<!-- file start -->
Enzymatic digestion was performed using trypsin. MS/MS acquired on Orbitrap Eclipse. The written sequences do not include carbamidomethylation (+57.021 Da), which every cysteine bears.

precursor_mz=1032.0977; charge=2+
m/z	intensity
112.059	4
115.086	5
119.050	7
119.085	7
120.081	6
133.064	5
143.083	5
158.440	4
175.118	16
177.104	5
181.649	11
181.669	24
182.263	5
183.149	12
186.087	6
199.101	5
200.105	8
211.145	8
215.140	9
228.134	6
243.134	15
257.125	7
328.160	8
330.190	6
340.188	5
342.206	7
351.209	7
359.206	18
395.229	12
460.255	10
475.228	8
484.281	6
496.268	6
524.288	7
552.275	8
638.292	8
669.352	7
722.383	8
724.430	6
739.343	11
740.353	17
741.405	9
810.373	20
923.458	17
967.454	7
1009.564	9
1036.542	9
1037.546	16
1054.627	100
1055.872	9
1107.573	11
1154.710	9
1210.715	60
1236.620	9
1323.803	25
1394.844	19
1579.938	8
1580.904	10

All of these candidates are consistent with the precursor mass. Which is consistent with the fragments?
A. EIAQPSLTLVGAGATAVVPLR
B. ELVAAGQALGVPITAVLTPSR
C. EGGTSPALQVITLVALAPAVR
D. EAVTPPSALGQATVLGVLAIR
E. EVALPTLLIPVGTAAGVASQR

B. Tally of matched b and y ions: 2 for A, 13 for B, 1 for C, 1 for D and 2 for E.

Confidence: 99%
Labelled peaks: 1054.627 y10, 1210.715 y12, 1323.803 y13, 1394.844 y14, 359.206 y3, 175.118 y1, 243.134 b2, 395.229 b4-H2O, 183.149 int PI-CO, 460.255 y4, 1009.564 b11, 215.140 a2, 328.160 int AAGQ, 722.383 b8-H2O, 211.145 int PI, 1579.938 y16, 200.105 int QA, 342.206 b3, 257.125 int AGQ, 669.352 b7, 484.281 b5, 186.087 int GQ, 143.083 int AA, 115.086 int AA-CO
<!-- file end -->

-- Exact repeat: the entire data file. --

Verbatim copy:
Enzymatic digestion was performed using trypsin. MS/MS acquired on Orbitrap Eclipse. The written sequences do not include carbamidomethylation (+57.021 Da), which every cysteine bears.

precursor_mz=1032.0977; charge=2+
m/z	intensity
112.059	4
115.086	5
119.050	7
119.085	7
120.081	6
133.064	5
143.083	5
158.440	4
175.118	16
177.104	5
181.649	11
181.669	24
182.263	5
183.149	12
186.087	6
199.101	5
200.105	8
211.145	8
215.140	9
228.134	6
243.134	15
257.125	7
328.160	8
330.190	6
340.188	5
342.206	7
351.209	7
359.206	18
395.229	12
460.255	10
475.228	8
484.281	6
496.268	6
524.288	7
552.275	8
638.292	8
669.352	7
722.383	8
724.430	6
739.343	11
740.353	17
741.405	9
810.373	20
923.458	17
967.454	7
1009.564	9
1036.542	9
1037.546	16
1054.627	100
1055.872	9
1107.573	11
1154.710	9
1210.715	60
1236.620	9
1323.803	25
1394.844	19
1579.938	8
1580.904	10

All of these candidates are consistent with the precursor mass. Which is consistent with the fragments?
A. EIAQPSLTLVGAGATAVVPLR
B. ELVAAGQALGVPITAVLTPSR
C. EGGTSPALQVITLVALAPAVR
D. EAVTPPSALGQATVLGVLAIR
E. EVALPTLLIPVGTAAGVASQR

B. Tally of matched b and y ions: 2 for A, 13 for B, 1 for C, 1 for D and 2 for E.

Confidence: 99%
Labelled peaks: 1054.627 y10, 1210.715 y12, 1323.803 y13, 1394.844 y14, 359.206 y3, 175.118 y1, 243.134 b2, 395.229 b4-H2O, 183.149 int PI-CO, 460.255 y4, 1009.564 b11, 215.140 a2, 328.160 int AAGQ, 722.383 b8-H2O, 211.145 int PI, 1579.938 y16, 200.105 int QA, 342.206 b3, 257.125 int AGQ, 669.352 b7, 484.281 b5, 186.087 int GQ, 143.083 int AA, 115.086 int AA-CO